None of this implies that the law of contradiction might be incomplete or that it could be altered or extended.

    Now I don’t think that either outcome of this very specific issues has implications for the subject of the blog post, but I really can’t see a case for saying that laws of logic might be “extended,” just because there’s no coherent explanation of what that actually means.

    By the way, if the contrast between the code and the background was too great it could be read by some spam bots. It\’s supposed to require human effort 🙂

  57. I imagine that the Wikipedia articles didn’t use the term “law of contradiction.” However, these experiments do show that classical logic is not up to the task when it comes to considering reality at this level. Hence the Wikipedia quote about bizarreness of QM and the necessity of using mathematics to deal with quantum states.

    Specifically the double slit experiment shows the need for a logic which considers that an electron (or photon, or whatever) can be here and not here at the same time. The particle/wave duality is a manifestation of that. Similar quantum tunnelling. If classical logic applied in the latter case the sun would not shine and very many chemical reactions would not occur.

    That is the nature of scientific knowledge. We must always be prepared top go beyond old conceptions and ways of thinking – go where the evidence indicates.

    This is why I raised the problem of Plantinga’s definitions of “warrant.” To me they encourage investigators to limits their possible outlook because of the requirement to have the appropriate cognitive apparatus (we don’t have this for the “quantum world” and to use it in the environment for which it was “designed” (evolved). We did not evolve in the “quantum world.”

    I suspect your difficulty in understanding what I mean by extending our logic beyond the classical (as Frank Wilczek was pointing out is necessary) is connected to your acceptance of Plantinga’s mechanical presentation of the concept of knowledge.

    Regarding the code – I can understand why, now. What I can’t understand is why you want that control. It does put commenters off and I would think that is the last thing you would want. My experience is that the normal spam software catches spam bots in almost every case.

  58. [I’ve edited this comment of mine, as the original was needlessly impatient and therefore unkind. My apologies for this.]

    Ken, I don’t imagine you’ll like me saying so, but I think you just misunderstand the double slit experiment if you think that it literally shows that a photon can be there and yet in the same sense not be there at the same time. It doesn’t do this, yet you’ve become convinced that it does.

    Also (and doubtless you will like this no more than the previous comment), you are still wrong in your description of Plantinga’s idea of warrant as “mechanical,” and I consider that you’re using the term only for rhetorical effect. You also mistake me if you think that I don’t think the law of non-contradiction can be extended on account of my notion of warrant. In fact the two issues are barely related at all.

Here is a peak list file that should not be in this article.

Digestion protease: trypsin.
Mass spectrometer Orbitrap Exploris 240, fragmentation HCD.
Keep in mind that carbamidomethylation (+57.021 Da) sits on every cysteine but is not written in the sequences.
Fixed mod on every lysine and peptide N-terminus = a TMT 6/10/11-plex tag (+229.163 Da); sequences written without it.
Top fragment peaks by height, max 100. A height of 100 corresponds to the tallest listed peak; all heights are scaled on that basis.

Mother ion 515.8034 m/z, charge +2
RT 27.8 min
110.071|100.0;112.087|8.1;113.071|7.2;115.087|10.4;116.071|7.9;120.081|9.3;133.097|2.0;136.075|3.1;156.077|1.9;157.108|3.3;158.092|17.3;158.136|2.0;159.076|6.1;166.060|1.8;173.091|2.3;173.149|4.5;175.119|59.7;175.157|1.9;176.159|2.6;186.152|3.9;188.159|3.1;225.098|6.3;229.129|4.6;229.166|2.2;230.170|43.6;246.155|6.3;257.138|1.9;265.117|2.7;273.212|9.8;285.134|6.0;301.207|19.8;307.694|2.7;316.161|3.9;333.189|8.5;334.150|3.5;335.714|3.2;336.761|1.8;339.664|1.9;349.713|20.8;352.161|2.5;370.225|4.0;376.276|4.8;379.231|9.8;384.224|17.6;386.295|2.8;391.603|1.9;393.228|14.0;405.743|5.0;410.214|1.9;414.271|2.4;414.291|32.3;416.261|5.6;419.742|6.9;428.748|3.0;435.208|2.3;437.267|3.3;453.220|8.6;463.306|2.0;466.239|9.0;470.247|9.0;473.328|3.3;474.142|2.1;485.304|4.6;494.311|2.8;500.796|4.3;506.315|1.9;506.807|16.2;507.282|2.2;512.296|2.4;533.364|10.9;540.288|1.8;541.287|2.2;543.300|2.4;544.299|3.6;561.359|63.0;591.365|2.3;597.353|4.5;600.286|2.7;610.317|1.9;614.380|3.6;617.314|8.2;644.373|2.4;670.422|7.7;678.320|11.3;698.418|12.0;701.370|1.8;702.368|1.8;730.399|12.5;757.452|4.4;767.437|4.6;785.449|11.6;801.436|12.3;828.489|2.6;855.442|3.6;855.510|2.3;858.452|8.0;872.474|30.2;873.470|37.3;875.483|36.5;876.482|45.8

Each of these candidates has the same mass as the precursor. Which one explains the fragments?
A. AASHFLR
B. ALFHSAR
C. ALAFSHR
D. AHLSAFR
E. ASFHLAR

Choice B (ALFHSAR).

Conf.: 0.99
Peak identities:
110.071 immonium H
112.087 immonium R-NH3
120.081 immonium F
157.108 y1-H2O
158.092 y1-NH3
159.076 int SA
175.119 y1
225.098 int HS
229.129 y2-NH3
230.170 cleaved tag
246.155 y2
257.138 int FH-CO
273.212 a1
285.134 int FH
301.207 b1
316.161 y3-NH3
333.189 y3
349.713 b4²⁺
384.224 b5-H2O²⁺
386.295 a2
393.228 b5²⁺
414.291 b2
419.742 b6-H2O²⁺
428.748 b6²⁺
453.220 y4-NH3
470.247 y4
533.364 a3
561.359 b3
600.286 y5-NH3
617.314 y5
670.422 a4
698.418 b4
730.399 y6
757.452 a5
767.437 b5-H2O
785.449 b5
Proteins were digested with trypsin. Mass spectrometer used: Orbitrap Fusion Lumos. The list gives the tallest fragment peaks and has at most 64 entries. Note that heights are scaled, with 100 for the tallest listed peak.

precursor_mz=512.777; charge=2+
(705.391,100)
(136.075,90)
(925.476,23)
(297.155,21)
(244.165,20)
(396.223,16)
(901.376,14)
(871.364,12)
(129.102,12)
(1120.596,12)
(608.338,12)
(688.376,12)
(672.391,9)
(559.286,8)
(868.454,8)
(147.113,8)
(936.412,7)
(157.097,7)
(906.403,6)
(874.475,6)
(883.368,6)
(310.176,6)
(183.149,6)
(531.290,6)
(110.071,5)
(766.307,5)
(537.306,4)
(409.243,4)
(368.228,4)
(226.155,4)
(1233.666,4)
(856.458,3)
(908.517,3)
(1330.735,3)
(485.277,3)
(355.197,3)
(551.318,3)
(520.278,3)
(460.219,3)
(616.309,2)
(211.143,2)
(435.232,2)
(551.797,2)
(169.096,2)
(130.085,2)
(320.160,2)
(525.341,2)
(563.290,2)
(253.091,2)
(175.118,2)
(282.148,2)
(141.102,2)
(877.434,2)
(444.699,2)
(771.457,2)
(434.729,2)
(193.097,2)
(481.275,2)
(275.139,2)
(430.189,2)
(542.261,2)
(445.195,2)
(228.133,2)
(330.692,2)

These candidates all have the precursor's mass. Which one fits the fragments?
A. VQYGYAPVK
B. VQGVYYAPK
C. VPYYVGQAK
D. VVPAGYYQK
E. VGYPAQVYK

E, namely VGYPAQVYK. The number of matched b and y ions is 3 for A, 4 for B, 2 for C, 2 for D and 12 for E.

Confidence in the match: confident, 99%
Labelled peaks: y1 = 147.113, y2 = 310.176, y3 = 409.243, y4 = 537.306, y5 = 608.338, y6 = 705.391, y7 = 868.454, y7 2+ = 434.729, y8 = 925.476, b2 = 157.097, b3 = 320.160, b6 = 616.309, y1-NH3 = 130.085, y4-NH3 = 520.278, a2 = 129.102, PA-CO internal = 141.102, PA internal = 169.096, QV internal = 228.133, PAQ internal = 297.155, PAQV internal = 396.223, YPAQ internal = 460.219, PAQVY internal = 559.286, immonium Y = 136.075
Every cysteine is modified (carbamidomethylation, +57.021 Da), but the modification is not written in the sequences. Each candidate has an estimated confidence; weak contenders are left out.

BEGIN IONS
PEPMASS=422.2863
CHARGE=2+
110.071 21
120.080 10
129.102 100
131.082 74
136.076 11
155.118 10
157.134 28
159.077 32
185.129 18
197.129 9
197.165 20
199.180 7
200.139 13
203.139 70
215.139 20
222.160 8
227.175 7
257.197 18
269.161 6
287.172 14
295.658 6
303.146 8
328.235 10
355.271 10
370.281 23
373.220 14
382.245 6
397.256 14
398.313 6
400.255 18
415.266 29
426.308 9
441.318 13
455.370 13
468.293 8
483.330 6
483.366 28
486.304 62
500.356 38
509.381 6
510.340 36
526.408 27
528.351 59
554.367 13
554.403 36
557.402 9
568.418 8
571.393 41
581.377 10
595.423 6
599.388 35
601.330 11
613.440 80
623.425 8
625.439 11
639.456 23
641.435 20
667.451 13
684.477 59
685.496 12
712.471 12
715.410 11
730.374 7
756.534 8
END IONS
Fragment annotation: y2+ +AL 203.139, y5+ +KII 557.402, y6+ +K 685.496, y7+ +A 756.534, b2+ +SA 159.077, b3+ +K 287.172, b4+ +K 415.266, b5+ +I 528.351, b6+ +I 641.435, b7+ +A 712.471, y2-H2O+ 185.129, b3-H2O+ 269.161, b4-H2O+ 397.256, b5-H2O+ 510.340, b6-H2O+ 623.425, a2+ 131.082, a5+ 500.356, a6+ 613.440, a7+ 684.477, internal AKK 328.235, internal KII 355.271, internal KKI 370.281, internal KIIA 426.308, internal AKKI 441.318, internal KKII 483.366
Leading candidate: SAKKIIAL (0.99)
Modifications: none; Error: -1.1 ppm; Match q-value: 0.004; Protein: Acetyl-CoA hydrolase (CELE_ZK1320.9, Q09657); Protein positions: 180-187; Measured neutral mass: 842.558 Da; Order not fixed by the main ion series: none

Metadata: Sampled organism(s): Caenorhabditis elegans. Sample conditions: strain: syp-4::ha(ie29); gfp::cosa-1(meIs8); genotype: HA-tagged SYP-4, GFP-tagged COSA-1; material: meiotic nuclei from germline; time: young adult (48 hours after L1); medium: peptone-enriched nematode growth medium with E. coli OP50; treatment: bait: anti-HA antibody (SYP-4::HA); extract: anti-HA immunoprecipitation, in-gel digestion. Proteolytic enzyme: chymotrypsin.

In all honesty, I don’t see much constructive purpose in continuing to re-visit the same issues with you, so I am just going to leave it there.

    Regarding the code – I made the change because the normal spam filter seemed to target you and only you for some reason (apart from the typical spam/porn bots), preventing you from commenting. You were the only person claiming that they were being prevented from commenting (although I’m inclined to think you were pressing “preview” instead of “post/comment”). Be flattered at the change!

  59. Glenn, maybe you can help me out here.

    I know that Plantinga doesn’t hold that only true beliefs can have warrant. Some false beliefs can be warranted. But only true beliefs can have warrant sufficient for knowledge (lets say k-warrant).

    With this in mind, why say that knowledge is Warranted *True* Belief? If a belief has k-warrant, wouldn’t it have the property of being true simply by default? It seems that if the belief in question couldn’t have k-warrant if false, then a better candidate for knowledge would be something like K-Warranted Belief, or Fully Warrant Belief, since it’s not enough for the belief to be *merely* warranted, but then if we say K-Warranted True Belief, it’s almost a waste of words, since to have k-warrant is a property that only true beliefs can have in the first place.

    This may be a minor quibble, but it does seem to make the “True” aspect of Warranted True Belief a bit superfluous. I don’t know.

    Thoughts?